There are easily 400 dermatologists in New York City, but only one, it’s safe to say, is a Hungarian-born, classically trained violinist who served in the Israeli Air Force. That would be Dr. Judith Hellman, 54, board certified since 1994 and now practicing out of a suite at 30 Central Park South, a few doors from the Plaza.
Mantra: Everybody can have good enough skin to feel good about themselves.
Everybody? Whenever I’m faced with something that can’t be helped, even if I can’t make it perfect, I can make it better.
F.A.Q.: People ask, “Is this permanent?” I say, “Is life permanent?”
Best self-medicating trick: I can do Botox in the mirror backwards, and some lasers with ease.
Signature procedure: Treating acne by laser. Acne is very debilitating physically and psychologically. In four treatments I can probably give close to a complete improvement of cystic acne, long term.
Style statement: Leather pants, low-cut clingy black top.
Personal odyssey: My mother took me to Israel when I was 15. My parents were divorced. We left Hungary as a trip to Europe. It was a communist country; you couldn’t get out. I had a handmade violin someone made especially for me. My violin stayed in Hungary. I studied with the famous violinist IIlona Feher. At 18, I went into the Israeli Air Force as a flight paramedic. The first weekend I got home from training was the Yom Kippur War. The war kind of interfered with my plans. After two years, I was sent a scholarship from the Berklee College of Music in Boston. What I learned at Berklee was creativity. It’s what makes America a special place.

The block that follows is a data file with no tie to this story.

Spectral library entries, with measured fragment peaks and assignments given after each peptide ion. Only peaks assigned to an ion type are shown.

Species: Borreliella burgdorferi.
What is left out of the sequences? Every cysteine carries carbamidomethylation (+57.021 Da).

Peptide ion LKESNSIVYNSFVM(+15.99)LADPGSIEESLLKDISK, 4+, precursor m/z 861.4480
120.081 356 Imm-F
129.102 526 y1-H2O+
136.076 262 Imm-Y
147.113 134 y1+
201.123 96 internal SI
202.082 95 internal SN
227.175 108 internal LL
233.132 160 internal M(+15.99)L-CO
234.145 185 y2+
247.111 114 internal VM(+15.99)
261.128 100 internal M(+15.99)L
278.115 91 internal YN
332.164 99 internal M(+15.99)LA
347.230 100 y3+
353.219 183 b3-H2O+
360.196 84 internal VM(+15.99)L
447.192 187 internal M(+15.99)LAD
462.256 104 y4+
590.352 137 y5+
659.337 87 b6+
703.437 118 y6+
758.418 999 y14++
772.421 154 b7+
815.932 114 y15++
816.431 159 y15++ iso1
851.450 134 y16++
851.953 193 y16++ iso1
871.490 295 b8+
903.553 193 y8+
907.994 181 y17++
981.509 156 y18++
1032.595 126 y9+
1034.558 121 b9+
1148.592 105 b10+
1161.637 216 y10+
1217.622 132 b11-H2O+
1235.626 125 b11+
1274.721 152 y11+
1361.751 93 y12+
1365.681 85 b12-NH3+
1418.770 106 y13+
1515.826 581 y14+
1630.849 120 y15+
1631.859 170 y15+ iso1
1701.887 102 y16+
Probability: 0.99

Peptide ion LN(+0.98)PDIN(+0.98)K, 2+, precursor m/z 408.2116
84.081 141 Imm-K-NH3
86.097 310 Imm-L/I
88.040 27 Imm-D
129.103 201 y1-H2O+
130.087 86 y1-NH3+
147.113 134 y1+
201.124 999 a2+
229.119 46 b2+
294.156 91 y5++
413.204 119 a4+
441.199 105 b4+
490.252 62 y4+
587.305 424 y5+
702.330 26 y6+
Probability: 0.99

When the music stopped: You make a lot of music for terrible money. I didn’t want to go table to table with wedding songs. I had a friend who was a psychiatrist. I started reconsidering. I wanted to see what made people tick.
Father knows best: My father said, “Impossible — you’ll go broke,” but since I don’t have anything, going broke is not a problem. My father was a dermatologist at Mount Sinai. He started twisting my arm. “No, no, no, you want to be a dermatologist.” “No, no, no, I want to be a psychiatrist.” So I got into dermatology — today it’s the No. 1 hardest to get in. You can do it well with more ease than taking care of terminally ill patients. I’m making people feel good. When you feel good about yourself, I feel good about myself. My father was right.
The connection between music and medicine? I’m sure there is an influence, the idea of beauty, aesthetic dermatology. It comes from this training of perfection, the instrument. Harmony is really a good word.
What keeps patients coming in: Hair removal. Nobody doesn’t have some hair they don’t want to remove.
Her pride and joy: My son, Michael Eliran. He’s going to be 12 in April. He’s kind of like a Renaissance man. He writes lyrics, he writes music. He knows everything about the Beatles. His father is Ron Eliran. He used to be a very big star in Israel. We’re divorced. He inherited the best traits of us and better skin.
What she wants on her gravestone: “Against all odds.” To come from Hungary, to come to the U.S., to train in music and to go to medical school was not written in the stars.
mh- New York Jewish Guide.com